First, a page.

Durable medical equipment (DME) includes items that are used during treatment and recovery of an injury, illness or due to age related problems.
They are typically non-disposable. They are often used both at home and at any location outside of the medical facility.
Equipment can be used by caregivers, family members or the patient themselves.
What Is DME?
The equipment must be reusable and mostly for use in the home of the patient or a long-term recovery unit of a medical institution. With in-home care services on the rise, so are the use of medical equipment needs within the home.
The durable medical equipment industry reached close to 42 billion dollars just last year, with numbers increasing. However, equipment is not the same as supplies.
Durable Medical Equipment vs. Supplies
Durable medical equipment is sometimes confused with disposable medical supplies. While both are needed and used by the elderly, ill and disabled, they are different.
The main difference is that medical supplies are items that help a patient care for themselves, but are disposed of once used. Examples of supplies include blood sugar testing strips for diabetics. Durable medical supplies can also include disposable gloves that a patient or caregiver may wear during a daily treatment.
Supplies can also include bandages, catheter equipment, needles for injection kits and diapers. If it is used once and then thrown away, it is considered a durable medical supply.
Durable medical equipment is prescribed for long-term use to help those in recovery from an illness or injury. In the case of the elderly, durable medical equipment may be prescribed for an infinite amount of time.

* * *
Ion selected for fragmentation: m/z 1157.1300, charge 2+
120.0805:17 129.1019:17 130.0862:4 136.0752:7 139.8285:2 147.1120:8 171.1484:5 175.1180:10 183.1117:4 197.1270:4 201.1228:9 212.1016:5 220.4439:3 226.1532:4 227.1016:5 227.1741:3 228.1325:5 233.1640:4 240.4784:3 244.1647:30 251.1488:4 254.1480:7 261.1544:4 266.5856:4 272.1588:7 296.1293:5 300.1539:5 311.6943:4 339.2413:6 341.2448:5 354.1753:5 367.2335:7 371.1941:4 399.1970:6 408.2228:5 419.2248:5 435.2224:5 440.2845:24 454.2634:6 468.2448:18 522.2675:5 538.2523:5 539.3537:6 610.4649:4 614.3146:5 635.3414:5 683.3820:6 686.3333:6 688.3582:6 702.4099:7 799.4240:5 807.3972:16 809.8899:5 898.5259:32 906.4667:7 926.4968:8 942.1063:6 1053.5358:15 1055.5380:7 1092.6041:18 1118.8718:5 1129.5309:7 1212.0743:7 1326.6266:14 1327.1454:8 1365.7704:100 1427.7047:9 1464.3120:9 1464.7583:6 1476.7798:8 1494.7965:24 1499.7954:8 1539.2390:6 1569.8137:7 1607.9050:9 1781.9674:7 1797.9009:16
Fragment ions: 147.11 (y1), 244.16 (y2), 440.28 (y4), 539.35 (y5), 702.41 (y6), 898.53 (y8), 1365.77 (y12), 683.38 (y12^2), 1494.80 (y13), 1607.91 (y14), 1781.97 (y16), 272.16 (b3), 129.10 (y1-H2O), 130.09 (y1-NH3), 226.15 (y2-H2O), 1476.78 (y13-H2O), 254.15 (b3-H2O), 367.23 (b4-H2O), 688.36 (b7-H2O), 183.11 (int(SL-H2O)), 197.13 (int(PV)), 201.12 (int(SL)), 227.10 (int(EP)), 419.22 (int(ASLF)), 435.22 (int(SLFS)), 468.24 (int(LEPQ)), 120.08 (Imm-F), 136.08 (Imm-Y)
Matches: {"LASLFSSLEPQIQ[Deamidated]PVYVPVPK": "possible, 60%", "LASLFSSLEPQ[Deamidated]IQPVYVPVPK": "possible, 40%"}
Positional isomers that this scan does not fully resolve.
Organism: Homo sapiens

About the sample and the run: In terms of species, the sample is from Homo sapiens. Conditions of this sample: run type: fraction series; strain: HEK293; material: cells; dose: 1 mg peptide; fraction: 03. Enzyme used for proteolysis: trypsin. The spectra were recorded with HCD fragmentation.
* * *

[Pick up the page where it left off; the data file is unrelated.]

Categories of DME
There are many categories of durable medical equipment: mobility aids, personal care aids, prosthesis, orthotics and oxygen equipment.
Mobility Aids are prescribed to patients who have a challenging time walking or who can’t get around well on their own. They are used to assist the patient in getting around physically.
Personal Care Aids can include items that assist a disabled, ill or elderly patient complete their daily hygiene routines. Personal care aids can help a person get in and out of a bath or shower, use the toilet and for added security from falling. They can even include products made to help patients dress themselves.
Prosthetic Limbs enable patients to perform duties that require the limb the patient lost.
Orthotics include footwear to correct a problem or to assist a patient in walking and receiving foot therapy at the same time.
Oxygen Equipment can aid patients who struggle with respiratory problems. Example diagnoses include COPD and asthma.
Specific Examples of Durable Medical Equipment
Hospital beds are a very common piece of durable medical equipment. They can be ordered on a temporary or long-term basis, depending on the needs of your patient. Hospital beds are prescribed for patients who need to remain in a certain position that normal beds do now allow.
Hospital beds also allow attachments needed for patient health or recovery that cannot be attached to normal beds.